And the Baybeats go on

And the Baybeats go on

SINGAPORE - The wide range of music on display by more than 30 acts at the 13th instalment of Esplanade's annual Baybeats music festival over the weekend is a testament to how much the home-grown alternative music scene has grown.

From post-hardcore act Villes' dense and bottom-heavy riffs and Inch's haunting melodies to Stopgap's perky ditties and Aspectrum's bouncy anthems, there was probably a little something to suit every music fan with a taste for the less mainstream.

For many of the acts, boundaries fly out the window.

Monster Cat, which performed on Sunday at the venue's Outdoor Theatre, renamed the Arena, serenaded the packed audience with dulcet, two-part harmonies one moment and broke into cacophonic spazz-outs almost without warning.

Later on the same stage, Atlas, barely two years old, channelled the spirit of free-form jazz in their cerebral brand of rock, layering complex riffs and deft drumbeats with soaring vocals by singer Catherine Yeo.

Of course, Baybeats' apparent staple of muscular beats propagated by hardcore and metal acts were present too.

On the biggest stage, the Powerhouse, there were the aggro sounds of metalcore favourites Fall Of Mirra on Saturday, and hardcore band Straight Forward and Villes sparked off mini-melees in the mosh pit - all in good spirit, naturally, with security keeping a watchful eye.

Over on the Chillout stage at the concourse, the mood was markedly different. Electronic act .gif, led by the vocal swagger of singer Weish, crafted soothing, lush soundscapes on Sunday evening while singer-songwriter Jaime Wong on Friday played a tender yet bluesy set of introspective tunes.

The rising acts under the festival's budding bands initiative who sat through auditions and went through mentorship by scene veterans held their own as they opened all three days with early evening sets.

Indie quintet wyd:syd (pronounced "wide side") at the Arena on Saturday lived up to their name with towering guitar- and groove-driven anthems that would not sound out of place in stadiums.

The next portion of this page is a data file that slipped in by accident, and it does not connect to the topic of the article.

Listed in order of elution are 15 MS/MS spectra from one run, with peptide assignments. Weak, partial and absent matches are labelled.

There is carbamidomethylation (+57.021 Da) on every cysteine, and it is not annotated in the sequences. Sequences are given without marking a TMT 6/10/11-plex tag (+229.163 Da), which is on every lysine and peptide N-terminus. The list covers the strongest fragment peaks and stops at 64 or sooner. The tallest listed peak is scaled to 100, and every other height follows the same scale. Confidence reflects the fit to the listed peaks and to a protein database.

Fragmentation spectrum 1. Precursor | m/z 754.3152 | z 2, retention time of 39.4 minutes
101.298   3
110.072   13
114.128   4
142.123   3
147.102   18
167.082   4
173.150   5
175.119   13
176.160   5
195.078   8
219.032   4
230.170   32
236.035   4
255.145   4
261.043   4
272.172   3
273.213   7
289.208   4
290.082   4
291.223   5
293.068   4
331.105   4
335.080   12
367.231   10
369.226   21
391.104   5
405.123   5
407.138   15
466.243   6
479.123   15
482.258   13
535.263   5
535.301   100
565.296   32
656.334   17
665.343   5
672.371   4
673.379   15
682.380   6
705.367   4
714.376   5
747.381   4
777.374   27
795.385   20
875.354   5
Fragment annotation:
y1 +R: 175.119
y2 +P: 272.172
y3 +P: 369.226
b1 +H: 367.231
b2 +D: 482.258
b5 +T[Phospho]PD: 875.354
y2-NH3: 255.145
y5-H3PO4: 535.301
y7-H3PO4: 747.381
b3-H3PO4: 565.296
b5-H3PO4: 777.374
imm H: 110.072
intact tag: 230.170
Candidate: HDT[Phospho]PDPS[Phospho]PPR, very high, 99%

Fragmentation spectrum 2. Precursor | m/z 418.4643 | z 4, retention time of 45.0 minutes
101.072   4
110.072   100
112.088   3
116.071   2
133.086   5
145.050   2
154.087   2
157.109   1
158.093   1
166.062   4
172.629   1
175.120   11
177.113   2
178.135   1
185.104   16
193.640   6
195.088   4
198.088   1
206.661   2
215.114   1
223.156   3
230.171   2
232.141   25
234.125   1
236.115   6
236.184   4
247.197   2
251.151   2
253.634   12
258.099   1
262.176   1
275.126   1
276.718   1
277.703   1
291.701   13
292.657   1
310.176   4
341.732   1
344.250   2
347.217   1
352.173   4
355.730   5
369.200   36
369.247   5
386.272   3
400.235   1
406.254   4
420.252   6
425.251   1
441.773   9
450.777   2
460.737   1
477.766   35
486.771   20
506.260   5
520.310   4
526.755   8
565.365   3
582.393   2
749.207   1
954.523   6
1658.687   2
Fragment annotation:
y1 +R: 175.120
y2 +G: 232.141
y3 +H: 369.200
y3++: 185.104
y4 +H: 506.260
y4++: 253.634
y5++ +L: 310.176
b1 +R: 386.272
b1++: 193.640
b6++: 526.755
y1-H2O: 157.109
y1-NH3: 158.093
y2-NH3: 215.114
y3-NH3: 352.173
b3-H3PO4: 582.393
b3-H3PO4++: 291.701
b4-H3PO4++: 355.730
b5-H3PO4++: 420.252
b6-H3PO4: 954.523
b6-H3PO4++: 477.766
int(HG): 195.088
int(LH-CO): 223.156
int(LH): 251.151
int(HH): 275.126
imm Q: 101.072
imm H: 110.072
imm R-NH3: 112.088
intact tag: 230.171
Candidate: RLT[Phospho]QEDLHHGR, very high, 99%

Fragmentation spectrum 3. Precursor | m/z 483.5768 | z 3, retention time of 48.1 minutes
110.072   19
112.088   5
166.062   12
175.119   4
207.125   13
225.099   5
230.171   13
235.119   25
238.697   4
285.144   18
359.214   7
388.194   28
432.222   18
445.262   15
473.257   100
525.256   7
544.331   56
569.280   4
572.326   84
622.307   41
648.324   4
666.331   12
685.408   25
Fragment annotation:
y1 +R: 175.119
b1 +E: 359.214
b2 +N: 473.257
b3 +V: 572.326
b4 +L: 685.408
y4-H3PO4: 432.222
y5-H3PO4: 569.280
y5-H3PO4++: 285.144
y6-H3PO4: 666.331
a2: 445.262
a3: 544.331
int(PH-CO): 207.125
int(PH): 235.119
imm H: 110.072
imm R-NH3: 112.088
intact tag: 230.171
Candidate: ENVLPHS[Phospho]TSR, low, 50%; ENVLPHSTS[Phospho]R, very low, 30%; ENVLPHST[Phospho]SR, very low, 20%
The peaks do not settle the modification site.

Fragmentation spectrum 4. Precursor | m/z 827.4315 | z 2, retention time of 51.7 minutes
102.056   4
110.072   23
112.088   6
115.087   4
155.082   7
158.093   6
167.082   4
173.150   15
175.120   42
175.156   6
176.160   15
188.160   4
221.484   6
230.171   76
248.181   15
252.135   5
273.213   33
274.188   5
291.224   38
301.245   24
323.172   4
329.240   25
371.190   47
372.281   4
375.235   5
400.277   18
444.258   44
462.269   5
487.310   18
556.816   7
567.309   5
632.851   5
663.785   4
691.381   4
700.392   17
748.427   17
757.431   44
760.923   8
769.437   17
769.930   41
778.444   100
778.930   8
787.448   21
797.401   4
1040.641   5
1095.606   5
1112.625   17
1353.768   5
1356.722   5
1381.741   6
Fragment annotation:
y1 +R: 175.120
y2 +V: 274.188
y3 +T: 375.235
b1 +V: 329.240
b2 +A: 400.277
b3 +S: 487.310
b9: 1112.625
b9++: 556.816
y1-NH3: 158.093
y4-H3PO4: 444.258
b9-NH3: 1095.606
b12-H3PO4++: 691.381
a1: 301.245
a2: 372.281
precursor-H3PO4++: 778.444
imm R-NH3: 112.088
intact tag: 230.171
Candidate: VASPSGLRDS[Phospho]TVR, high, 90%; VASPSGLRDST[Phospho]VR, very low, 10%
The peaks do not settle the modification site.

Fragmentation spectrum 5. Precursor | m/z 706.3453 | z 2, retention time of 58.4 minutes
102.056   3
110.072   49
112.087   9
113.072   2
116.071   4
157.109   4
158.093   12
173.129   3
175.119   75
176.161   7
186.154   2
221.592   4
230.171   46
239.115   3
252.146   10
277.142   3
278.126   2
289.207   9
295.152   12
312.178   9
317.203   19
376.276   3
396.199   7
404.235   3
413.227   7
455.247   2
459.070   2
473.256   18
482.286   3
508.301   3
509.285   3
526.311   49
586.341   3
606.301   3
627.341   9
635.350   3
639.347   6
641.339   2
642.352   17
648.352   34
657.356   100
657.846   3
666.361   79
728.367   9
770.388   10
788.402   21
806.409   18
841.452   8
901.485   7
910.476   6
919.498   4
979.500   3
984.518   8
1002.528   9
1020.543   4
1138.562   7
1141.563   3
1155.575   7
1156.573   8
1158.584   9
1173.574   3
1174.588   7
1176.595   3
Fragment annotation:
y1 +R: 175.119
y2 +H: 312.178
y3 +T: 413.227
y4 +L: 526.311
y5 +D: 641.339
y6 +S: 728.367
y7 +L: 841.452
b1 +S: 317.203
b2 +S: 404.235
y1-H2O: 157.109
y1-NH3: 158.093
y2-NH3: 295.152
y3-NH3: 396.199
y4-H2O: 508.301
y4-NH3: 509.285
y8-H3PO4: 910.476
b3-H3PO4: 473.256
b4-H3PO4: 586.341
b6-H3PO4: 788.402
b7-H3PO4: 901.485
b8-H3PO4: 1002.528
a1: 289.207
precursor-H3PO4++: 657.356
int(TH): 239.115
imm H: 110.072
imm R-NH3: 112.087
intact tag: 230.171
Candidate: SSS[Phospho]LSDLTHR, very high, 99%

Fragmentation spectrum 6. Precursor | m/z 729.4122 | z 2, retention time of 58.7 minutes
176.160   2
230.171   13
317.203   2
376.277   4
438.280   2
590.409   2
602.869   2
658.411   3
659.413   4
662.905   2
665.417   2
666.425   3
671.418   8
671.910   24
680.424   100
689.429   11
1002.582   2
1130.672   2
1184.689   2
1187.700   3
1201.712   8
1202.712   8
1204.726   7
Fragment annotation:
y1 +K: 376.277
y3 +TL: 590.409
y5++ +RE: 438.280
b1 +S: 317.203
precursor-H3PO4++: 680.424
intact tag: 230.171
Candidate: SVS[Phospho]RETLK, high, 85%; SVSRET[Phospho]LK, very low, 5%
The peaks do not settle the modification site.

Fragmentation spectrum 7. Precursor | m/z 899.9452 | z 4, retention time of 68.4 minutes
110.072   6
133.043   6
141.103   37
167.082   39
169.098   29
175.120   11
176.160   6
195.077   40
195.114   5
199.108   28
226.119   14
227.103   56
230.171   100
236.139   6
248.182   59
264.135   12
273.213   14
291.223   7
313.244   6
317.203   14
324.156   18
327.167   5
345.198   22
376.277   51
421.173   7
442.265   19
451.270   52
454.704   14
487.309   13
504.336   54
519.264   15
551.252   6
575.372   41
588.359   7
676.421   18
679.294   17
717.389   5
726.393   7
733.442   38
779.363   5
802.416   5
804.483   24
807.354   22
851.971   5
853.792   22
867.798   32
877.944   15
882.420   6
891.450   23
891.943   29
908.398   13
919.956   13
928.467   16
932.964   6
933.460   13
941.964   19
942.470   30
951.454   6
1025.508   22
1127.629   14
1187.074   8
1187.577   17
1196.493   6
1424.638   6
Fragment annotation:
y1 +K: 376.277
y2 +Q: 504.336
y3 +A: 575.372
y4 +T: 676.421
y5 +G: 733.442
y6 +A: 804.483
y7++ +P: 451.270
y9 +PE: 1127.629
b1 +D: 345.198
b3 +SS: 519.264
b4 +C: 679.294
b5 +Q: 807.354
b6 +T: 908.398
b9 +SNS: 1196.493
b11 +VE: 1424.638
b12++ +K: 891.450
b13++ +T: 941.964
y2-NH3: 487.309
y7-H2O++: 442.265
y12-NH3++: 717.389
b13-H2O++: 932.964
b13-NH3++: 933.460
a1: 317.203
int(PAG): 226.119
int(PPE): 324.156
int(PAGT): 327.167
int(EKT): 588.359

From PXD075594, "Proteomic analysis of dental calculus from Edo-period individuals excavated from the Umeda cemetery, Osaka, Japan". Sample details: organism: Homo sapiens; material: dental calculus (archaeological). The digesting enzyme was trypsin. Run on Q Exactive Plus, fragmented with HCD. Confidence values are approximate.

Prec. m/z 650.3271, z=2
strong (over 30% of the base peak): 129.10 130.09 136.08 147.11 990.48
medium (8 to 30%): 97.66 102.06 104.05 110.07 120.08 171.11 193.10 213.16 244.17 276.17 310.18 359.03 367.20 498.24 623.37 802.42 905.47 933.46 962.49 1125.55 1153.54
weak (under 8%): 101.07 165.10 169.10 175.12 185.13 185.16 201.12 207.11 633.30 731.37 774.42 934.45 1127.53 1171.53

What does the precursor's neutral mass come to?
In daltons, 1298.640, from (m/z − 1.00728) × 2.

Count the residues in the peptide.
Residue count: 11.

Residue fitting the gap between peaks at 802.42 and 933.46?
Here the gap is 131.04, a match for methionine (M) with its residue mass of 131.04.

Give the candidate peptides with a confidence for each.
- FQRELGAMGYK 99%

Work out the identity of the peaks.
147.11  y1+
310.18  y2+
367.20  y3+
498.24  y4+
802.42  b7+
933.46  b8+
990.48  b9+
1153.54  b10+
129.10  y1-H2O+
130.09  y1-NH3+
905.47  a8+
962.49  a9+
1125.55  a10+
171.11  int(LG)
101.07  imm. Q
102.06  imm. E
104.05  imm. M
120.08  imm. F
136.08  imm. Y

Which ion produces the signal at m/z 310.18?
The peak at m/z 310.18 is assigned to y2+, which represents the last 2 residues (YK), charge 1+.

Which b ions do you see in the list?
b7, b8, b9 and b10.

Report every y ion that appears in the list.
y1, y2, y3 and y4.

Attention! The New Portsdown at the same venue on Friday had the crowd jumping on their feet with buoyant, pop-punk tunes from their new EP, Take Control.

Post-rockers Sphaeras' ear-splitting set of instrumentals on Friday proved that having a frontman is not always necessary. If anything, the lack of vocals sharpened the focus on the four musicians, especially drummer Zakhran Khan's frenzied, scene-stealing playing.

Beyond the shores of Singapore, the festival also reached out to buzzing and established names from the region's independent and undeground scenes.

Malaysian punk veterans Subculture were all chunky power-chords and singalong melodies at the Powerhouse on Saturday. Indonesian metal mainstays Seringai on the same evening played a throaty and beefy set marked by speedy, serpentine riffs.

While the Esplanade has declined to reveal attendance numbers for all its events since last year, past instalments pulled in 70,000 to 80,000 at the various stages over three days and last weekend looked like the turnout hovered around the same figures.

Given the diverse menagerie of sounds on the three stages, it was to be expected that Baybeats would attract a mixed crowd comprising mostly teenagers and young adults that do not show up for acts they were not into.

The fans into the twee sounds of Lost Weekend were hardly there when psychedelic rockers Spacedays played and black-clad fans of Japanese rockers Survive, Said The Prophet gave Monster Cat a miss when the two bands' sets overlapped.

Still, this year's programming - compared to the sameness of the previous years - represents progress for drawing from the wide and growing musical palette that the local scene has to offer.

This article was first published on July 01, 2014.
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